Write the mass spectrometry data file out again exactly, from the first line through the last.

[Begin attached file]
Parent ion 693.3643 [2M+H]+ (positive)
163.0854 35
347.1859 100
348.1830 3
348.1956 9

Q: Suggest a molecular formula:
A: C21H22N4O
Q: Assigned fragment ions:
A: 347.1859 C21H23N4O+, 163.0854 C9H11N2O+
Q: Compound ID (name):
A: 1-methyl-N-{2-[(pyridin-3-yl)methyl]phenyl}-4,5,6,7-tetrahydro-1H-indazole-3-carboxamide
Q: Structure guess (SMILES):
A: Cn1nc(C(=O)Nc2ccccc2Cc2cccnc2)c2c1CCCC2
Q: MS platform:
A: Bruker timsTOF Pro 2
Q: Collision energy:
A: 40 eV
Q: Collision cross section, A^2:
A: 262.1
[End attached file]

Parent ion 693.3643 [2M+H]+ (positive)
163.0854 35
347.1859 100
348.1830 3
348.1956 9

Q: Suggest a molecular formula:
A: C21H22N4O
Q: Assigned fragment ions:
A: 347.1859 C21H23N4O+, 163.0854 C9H11N2O+
Q: Compound ID (name):
A: 1-methyl-N-{2-[(pyridin-3-yl)methyl]phenyl}-4,5,6,7-tetrahydro-1H-indazole-3-carboxamide
Q: Structure guess (SMILES):
A: Cn1nc(C(=O)Nc2ccccc2Cc2cccnc2)c2c1CCCC2
Q: MS platform:
A: Bruker timsTOF Pro 2
Q: Collision energy:
A: 40 eV
Q: Collision cross section, A^2:
A: 262.1